The illegal trade in pangolins and their meat and scales is booming in lawless Mong La on the border with China, a leading environmental watchdog has found.
The thriving pangolin trade in the town, notorious for its brothels, gambling joints and wild animal market, is outlined in a study co-authored by TRAFFIC and published in Global Ecology and Conservation on December 31.
Surveys by the study’s authors of Mong La’s morning market, wildlife trophy shops and wild meat restaurants in four visits from 2006 to 2015 clearly indicated that the town was a “significant hub” in the pangolin trade. During the visits the authors found 42 bags of scales, 32 skins, 16 foetuses or pangolin parts in wine and 27 pangolins openly for sale.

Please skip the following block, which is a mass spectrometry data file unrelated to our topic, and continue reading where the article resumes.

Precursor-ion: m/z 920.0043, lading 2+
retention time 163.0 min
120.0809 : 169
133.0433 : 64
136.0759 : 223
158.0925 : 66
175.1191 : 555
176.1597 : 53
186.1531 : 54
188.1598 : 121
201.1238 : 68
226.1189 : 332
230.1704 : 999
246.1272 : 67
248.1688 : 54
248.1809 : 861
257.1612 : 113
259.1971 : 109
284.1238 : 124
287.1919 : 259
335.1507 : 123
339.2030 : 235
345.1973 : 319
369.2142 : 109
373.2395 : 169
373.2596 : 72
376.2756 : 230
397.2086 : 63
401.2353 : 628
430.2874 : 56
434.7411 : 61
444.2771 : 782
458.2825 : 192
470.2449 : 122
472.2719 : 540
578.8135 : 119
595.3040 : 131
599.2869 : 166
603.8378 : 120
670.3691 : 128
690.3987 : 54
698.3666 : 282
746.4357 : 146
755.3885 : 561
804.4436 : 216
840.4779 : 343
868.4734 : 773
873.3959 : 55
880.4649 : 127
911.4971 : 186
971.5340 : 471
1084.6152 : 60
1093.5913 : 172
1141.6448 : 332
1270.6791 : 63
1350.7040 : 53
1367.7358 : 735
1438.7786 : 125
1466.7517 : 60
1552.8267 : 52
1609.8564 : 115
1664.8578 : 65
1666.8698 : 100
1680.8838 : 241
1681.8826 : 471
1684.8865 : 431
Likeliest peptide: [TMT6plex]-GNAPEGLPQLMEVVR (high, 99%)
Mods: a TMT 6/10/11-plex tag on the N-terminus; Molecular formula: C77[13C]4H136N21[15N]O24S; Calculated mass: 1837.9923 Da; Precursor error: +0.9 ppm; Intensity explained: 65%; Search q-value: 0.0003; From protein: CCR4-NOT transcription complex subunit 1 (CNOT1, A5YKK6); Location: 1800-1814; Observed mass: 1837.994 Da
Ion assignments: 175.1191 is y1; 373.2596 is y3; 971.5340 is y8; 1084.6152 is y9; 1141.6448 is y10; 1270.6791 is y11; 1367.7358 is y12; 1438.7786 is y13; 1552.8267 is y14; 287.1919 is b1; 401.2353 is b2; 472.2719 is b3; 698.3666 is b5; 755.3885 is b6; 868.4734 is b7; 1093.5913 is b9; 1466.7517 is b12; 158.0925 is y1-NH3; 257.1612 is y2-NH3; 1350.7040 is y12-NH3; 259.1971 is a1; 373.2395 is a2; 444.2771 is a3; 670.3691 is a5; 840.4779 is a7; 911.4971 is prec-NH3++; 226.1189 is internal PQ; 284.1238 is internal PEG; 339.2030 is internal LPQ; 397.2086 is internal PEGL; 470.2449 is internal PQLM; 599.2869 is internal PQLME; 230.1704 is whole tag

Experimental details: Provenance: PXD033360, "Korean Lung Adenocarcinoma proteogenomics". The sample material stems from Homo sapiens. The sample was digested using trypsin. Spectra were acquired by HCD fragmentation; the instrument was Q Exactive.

The study said pangolins sold in Mong La included animals sourced from Myanmar and neighbouring countries and potentially africa, because ivory, rhino horn and hippo teeth have all been observed at the market in recent years.
Mong La is the capital of Special Region 4 in eastern Shan State and caters exclusively for the Chinese market, where demand for pangolins is high.
The trade in pangolins and their parts is prohibited by law in Myanmar, said TRAFFIC.
It said all asian pangolin species are listed in Appendix II of the Convention on International Trade in Endangered Species of Wld Fauna and Flora (CITES) with a zero-quota, which means international trade is not allowed.
“Ongoing demand and unopposed wildlife crime networks are pushing all four of Asia’s pangolins towards the brink of extinction” said Chris Shepherd, TRAFFIC’s regional director in southeast asia.
“Collaboration between governments in Asia is needed to reduce cross-border trade significantly, to prevent these amazing species from being lost forever,” Dr Shepherd said.
TRAFFIC urged the Myanmar government to liaise with regional authorities to tackle the illegal pangolin trade and to resolve the illicit cross-border trade of wildlife.